More Than Just Fun in the Sun

Written by Haley Cohen Community News Intern on . Posted in Features

An array of Greater Washington-area camps are offering fun and meaningful camp experiences.

All year, children count down the days until summer vacation begins, and with summer vacation comes the joys of summer camp: action-packed days full of swimming and sports, art projects and funny skits, seeing old friends and making new ones. Some local camps are taking these typical camp experiences and adding a meaningful twist.

At the FIDF LEGACY summer camp program, run by Friends of the Israel Defense Forces (FIDF), a special group of Israeli youth get to have the American sleepaway camp experience along with their American peers. The Israeli children who are selected to attend each lost a parent or sibling in the IDF, and the camp experience is meant to give the kids an opportunity to bond with other campers and hopefully help alleviate the pain of their loss.

This year, 16 Israeli children spent two weeks in July integrated with American campers at Capital Camps and Retreat Center, located in the mountains of Waynesboro, Pennsylvania. This was the third summer that FIDF’s Midatlantic region ran the program; FIDF has been running other FIDF LEGACY experiences for 12 summers. Ari Dallas, executive director of the Midatlantic region for FIDF, said that integrating the Israeli children with American campers, having them live together in the same cabins, is unique to his region’s programming.

Current IDF soldiers serve as counselors for the Israeli campers. The counselors have also lost a family member in the army, and are selected to attend by their commanders.

“The counselors are an anchor for the campers, whether they are missing a loved one or generally feeling homesick,” he said. “The program is an outlet. They don’t know each other at first; they come from Israel and are meeting other children who are all around bar/bat mitzvah age. They learn that there are other kids who are dealing with the same things as them; that shows them that they are not alone.”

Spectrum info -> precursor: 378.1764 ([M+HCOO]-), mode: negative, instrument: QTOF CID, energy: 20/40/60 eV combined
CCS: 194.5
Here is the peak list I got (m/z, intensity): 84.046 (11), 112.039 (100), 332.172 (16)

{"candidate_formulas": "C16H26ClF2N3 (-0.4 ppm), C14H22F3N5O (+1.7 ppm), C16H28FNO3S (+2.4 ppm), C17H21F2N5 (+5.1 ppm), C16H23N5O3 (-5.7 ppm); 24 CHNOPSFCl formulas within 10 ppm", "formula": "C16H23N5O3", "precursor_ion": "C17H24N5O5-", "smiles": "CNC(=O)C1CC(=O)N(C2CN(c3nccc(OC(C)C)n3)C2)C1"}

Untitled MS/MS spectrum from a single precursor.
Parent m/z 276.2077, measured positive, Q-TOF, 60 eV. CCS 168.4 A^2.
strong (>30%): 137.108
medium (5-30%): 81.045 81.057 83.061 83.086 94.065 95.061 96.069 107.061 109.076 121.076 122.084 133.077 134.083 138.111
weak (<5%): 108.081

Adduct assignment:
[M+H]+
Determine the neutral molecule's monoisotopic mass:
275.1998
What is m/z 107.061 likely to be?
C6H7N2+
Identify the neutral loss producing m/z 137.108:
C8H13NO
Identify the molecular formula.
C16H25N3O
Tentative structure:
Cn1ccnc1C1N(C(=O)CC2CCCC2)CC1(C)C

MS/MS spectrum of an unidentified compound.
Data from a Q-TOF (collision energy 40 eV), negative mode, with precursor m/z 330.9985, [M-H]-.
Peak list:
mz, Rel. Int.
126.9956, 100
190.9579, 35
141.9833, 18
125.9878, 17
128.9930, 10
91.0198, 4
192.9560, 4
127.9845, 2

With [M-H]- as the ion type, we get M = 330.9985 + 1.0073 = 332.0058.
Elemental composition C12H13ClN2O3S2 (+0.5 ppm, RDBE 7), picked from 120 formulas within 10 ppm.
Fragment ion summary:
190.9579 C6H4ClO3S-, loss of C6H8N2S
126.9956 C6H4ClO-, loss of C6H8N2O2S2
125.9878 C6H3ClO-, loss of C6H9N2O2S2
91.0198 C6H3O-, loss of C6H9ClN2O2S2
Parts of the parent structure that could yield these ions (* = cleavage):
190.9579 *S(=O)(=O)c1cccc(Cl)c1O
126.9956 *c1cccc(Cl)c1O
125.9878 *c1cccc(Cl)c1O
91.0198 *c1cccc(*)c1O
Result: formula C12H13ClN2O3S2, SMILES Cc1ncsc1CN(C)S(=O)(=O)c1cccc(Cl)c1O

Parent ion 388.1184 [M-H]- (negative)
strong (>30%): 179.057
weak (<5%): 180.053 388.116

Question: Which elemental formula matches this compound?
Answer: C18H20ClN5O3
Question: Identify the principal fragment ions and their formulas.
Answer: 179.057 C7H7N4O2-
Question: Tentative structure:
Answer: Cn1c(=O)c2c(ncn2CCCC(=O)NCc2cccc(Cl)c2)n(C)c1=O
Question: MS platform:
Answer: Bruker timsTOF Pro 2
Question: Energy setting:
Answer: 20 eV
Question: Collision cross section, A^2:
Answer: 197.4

Highlights of the FIDF LEGACY program include a trip to Hershey Park and a tour of Washington, D.C. The kids are “thrilled to see the White House,” said Dallas. “They’ve never seen anything like it.”

Following two weeks at Capital Camps and Retreat Center, the Israeli children spend a Shabbat with a host family in the Washington, D.C., metropolitan area. This summer, six host families, most of which are board members or volunteers with FIDF, participated by opening up their homes to Israeli campers.

“These brave children have been through so much,” said Kim Hiller, who hosted one of the children in her home in Maryland. “We wanted to show them how much we and the FIDF appreciate the sacrifices their families have made.”

“It’s a humbling experience to be with the kids. They’re smiling and loving being at camp, but then when you really look into their eyes you remember they’re here because they’ve been through a loss,” Dallas said. “It’s a very deep emotion to see in children.”

“The most important part of the summer is for these kids to know that there is love beyond the walls of their home,” he said. “They are our kids, too, and we are here for them.”

At the the Jewish Community Center (JCC) of Northern Virginia’s Camp Kadima, Israel is also on people’s minds. “We have a theme each summer, this year it is Israel, and each week we talk about values that highlight the theme such as tikkun olam (repairing the world),” said Jessica Tischler, special needs director at Camp Kadima. The inclusion camp is a recreational social skills camp for children with high functioning autism, ADD/ADHD, and related disorders.

Camp Kadima offers social skills therapy in conjunction with general camp activities for rising kindergartners through 8th graders. Tischler has been coordinating the program for the past six years.